For Immediate Release, December 28, 2009
Jay Lininger, Center for Biological Diversity, (928) 853-9929, email@example.com
Lawsuit to Be Filed to Protect Fossil Creek Endangered Species From Corporate Cattle Grazing
FLAGSTAFF, Ariz.— The Center for Biological Diversity today filed notice that it will sue the U.S. Fish and Wildlife Service in 60 days to protect an endangered species, the Chiricahua leopard frog, from livestock grazing in the Fossil Creek watershed.
In April, the Coconino National Forest approved grazing by nearly 500 head of cattle in the 42,000-acre Fossil Creek Range Allotment straddling the Mogollon Rim between Camp Verde and Strawberry. It admitted at the time that degraded range conditions due to past grazing could not support the approved grazing levels, and that adverse effects to the watershed were likely to occur.
Previously, the Forest had permitted grazing on the Fossil Creek allotment, but kept cows out of the area for part of the last decade because drought conditions and soil damage limited range capacity. It documented unsatisfactory, impaired or inherently unstable soil conditions across 96 percent of the allotment, with only four percent of the soils in satisfactory condition. Currently, soil loss is about 35 percent above normal, which translates into erosion of eight tons per hectare annually. Soil erosion due to grazing and roads contributes sediment that harms aquatic life in Fossil Creek. Fully 60 to 87 percent of the allotment is in a downward range condition trend now.
The permit holder, J.P. Morgan-Chase & Co., a multinational financial services firm with interests in the historic Ward Ranch of Rimrock, Ariz., which is located adjacent to federal lands in the Fossil Creek allotment, reintroduced approximately 290 cows in September, and grazing is ongoing now.
The notice states that Fish and Wildlife violated the Endangered Species Act by failing to set a number of Chiricahua leopard frogs that may be killed or displaced as cows trample and dewater their aquatic habitat, including streams and wetlands, without jeopardizing the species.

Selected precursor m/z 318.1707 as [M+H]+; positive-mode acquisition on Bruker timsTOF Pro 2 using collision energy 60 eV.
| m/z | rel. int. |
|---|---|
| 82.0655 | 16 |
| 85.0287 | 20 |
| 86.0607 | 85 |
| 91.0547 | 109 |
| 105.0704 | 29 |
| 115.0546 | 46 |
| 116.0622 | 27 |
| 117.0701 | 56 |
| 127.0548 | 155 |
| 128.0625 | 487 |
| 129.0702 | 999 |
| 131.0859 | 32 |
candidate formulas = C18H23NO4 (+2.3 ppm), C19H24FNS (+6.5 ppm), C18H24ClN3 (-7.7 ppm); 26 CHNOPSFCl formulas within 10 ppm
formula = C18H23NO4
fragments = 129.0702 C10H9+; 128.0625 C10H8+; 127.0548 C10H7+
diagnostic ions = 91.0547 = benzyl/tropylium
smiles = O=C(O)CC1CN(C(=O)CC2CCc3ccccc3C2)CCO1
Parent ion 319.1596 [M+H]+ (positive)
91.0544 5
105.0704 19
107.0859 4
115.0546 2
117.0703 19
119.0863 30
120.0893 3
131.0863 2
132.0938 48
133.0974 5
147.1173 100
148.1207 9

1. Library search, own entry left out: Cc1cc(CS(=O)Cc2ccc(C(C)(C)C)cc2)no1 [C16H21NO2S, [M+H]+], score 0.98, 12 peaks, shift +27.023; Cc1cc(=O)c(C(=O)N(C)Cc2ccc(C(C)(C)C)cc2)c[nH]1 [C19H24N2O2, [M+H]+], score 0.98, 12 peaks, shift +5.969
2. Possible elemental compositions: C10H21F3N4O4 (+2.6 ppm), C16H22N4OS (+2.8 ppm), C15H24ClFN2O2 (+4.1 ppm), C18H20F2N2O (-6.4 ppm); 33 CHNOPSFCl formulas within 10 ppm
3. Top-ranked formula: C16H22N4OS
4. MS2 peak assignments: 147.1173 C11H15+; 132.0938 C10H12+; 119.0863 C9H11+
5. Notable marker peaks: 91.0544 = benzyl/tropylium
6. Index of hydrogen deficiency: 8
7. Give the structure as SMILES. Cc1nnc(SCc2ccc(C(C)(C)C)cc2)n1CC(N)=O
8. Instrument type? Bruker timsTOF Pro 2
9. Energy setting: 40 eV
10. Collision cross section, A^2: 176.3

Listed as “threatened” under the Act in 2002, the frog needs permanent water to reproduce, making perennial Fossil Creek and 149 miles of tributary streams in surrounding uplands ideal habitat in an otherwise inhospitable desert. But livestock grazing, water diversions and dams have destroyed more than 80 percent of known habitat throughout the range of the species, which reaches to Mexico.
The biological opinion that allows grazing must limit “incidental take” to avoid jeopardy to Chiricahua leopard frog, according to Jay Lininger, a Center ecologist in Flagstaff.
“Corporate cattle may drive leopard frogs to extinction in northern Arizona, and we are determined to help it live,” he said. “We want cows out of Fossil Creek.”
Fossil Creek and its watershed host the last remaining Chiricahua leopard frog habitat in the Coconino National Forest, according to federal biologists.
Fossil Creek also hosts the most ambitious watershed restoration effort in the state of Arizona. Since 2004, state agencies have removed two hydroelectric powerhouses, restored natural flows to the creek, removed exotic fish, and reintroduced native fish.
“Fossil Creek is an oasis in the desert and one of the most biologically special places in Arizona,” said Lininger. “Putting cows back in there cheapens public investment in restoration.”
The Center in June appealed the Coconino National Forest’s authorization of grazing at Fossil Creek, which that agency dismissed in July, giving rise to today’s notice of legal action.
The Center for Biological Diversity is a national, nonprofit conservation organization with more than 220,000 members and online activists dedicated to the protection of endangered species and wild places.